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The Cold Light of Day: Bland, Confusing Thriller
For anybody planning to watch this for Bruce Willis, be warned- he’s barely in it. We instead spend the whole film following Cavill who plays his son Will who is the only member of the family left free to roam the streets of Madrid. Will’s family has been kidnapped due to Martin’s (Willis) work with the CIA. He’d taken a briefcase from the kidnappers and Will now has to find the bag, which he suspects is with his father’s double crossing partner Jean (Weaver), and get it back to them before they murder every last member of his family.
The film is, as a whole, painfully average but there’s one part in particular that’ll have you screaming in frustration; we never find out what’s in the freaking briefcase! People are getting killed left, right and centre over a plain, black bag. And no, this trick doesn’t give the bag some kind of epically dangerous aura; it’s just infuriating. But lack of clarity is a theme with this film. The fight scenes and car chases are murder to get through. In the former, you can barely see who’s hitting who because the shaky camera work and fast cuts, while the lighting in the latter makes it really difficult to tell the cars apart. Everything’s just so dark. The car chase, despite having some pretty cool scenes of cars rolling down stairs, is robbed of its tension because it’s so confusing.
Cavill joins the generation of actors who are beautiful to look at but incredibly bland. He just goes through the motions here as a man who discovers his inner badass when his family is threatened yet never really embraces those powers. Echegui plays Lucia, his shrieking female sidekick who, despite this unfortunate character flaw, is the most likeable person in the film. Rounding of the cast is Weaver’s Jean. She skirts the line between angry, irritated and insane yet never quite manages to form a compelling villain mainly because we don’t know anything about her or why getting her hands on the briefcase was worth selling out her partner. At the very least though, she’s a badass with a gun.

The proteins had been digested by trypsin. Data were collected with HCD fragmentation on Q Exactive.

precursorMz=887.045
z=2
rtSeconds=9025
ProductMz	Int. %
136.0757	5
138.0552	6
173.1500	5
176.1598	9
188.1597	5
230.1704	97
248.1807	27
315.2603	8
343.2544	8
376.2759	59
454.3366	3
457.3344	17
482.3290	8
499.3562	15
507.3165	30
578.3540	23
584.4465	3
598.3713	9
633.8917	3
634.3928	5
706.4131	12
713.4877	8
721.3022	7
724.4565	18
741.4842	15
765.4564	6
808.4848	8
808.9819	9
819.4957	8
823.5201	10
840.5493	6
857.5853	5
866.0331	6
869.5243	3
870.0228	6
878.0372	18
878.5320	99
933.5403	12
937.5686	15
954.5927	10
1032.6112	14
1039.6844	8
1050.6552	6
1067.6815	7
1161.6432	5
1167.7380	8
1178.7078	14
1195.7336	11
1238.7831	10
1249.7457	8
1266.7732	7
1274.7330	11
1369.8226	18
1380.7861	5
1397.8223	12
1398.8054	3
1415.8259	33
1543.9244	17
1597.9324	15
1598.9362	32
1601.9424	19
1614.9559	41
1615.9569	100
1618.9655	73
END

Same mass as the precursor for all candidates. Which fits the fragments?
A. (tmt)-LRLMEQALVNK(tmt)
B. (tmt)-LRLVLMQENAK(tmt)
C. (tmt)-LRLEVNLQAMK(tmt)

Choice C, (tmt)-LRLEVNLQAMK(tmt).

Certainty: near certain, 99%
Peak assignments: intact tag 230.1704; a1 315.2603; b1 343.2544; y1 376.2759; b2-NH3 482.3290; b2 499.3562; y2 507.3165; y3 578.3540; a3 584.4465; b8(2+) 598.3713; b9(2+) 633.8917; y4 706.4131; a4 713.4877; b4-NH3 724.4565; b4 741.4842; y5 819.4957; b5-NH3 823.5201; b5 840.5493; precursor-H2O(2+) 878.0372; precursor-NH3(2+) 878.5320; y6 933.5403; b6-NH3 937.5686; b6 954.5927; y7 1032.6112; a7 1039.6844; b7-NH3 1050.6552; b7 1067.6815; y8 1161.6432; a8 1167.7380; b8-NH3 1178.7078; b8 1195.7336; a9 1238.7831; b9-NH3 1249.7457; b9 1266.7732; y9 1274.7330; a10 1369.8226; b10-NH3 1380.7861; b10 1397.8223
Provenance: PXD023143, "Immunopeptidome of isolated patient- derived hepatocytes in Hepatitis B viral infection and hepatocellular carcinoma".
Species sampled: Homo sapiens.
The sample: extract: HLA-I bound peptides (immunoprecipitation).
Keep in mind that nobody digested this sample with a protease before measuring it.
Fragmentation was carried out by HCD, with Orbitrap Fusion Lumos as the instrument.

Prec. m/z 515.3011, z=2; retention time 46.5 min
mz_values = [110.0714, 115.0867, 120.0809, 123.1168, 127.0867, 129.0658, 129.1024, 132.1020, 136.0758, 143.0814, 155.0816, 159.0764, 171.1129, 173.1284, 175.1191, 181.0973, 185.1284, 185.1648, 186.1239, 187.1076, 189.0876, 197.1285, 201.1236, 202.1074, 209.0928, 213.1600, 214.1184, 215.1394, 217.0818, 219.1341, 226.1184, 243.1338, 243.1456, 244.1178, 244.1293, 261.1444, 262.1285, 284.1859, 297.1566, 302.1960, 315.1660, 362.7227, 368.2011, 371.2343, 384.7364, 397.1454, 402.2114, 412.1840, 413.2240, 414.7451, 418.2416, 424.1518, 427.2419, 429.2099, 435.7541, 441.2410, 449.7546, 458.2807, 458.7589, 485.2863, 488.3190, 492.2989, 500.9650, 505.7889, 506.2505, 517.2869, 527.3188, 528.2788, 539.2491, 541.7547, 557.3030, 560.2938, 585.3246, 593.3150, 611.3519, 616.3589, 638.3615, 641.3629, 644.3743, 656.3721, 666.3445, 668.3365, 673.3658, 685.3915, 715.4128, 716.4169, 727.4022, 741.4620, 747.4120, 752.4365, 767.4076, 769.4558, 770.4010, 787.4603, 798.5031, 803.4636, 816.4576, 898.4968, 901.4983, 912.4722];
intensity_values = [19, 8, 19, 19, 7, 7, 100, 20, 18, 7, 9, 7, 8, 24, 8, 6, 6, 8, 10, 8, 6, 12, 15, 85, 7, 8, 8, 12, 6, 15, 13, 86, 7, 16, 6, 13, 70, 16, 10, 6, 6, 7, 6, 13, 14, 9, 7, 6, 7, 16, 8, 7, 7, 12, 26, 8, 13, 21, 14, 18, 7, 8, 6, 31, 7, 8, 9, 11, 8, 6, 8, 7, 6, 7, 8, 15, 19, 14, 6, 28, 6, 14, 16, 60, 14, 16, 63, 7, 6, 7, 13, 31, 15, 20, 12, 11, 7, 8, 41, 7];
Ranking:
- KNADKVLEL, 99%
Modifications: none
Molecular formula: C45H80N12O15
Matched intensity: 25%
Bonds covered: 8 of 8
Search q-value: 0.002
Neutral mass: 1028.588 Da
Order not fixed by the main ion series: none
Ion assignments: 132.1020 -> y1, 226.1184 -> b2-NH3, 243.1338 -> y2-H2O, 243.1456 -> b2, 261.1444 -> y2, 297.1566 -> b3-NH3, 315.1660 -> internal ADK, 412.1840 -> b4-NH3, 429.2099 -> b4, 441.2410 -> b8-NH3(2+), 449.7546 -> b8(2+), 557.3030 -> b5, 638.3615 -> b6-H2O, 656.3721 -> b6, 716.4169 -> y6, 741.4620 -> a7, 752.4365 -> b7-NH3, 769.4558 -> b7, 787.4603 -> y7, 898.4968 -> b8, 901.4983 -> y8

What the ads fail to show is that this ‘film’ is actually a feature length commercial for Audi to the point that in addition to the cars scattered around everywhere, there’s actually a huge billboard advertising the brand in the film. It’s astonishingly unsubtle but again, when a film is this dull and confusing, product placement becomes highly fascinating.
The Step Up franchise is known for one thing and one thing only; the choreography. Forget the formulaic plot lines, stiff acting and the predictably cheesy romantic set-ups; it’s the moves and the spectacular dance routines that keep the fans coming back for more.
Written by John Swetnam and Duane Adler, Step Up All In takes us back to the streets of L.A, where Sean Asa (Guzman) and his dance crew, the Mob, have been struggling to make it big in the City of Angels. After failing to pass the auditions and receiving one too many rejections, the crew decide that it’s time to pack up their bags and head back to Miami, leaving a still determined Sean behind.
Luckily, he soon comes across his old-buddy Moose (Sevani) who - just like his pal - hasn’t been able to earn a living from dancing and, as a result, has decided to take on a steady and a relatively boring job as an engineer. After running into Jasper (Jones) and his obnoxious crew of dancers, the Grim Knights, Sean stumbles on a Las Vegas dance competition online – hosted by the unnecessarily eccentric Alex (Miko) - called the Vortex, where the winning dance crew earns a three-year dance contract at Ceasers Palace.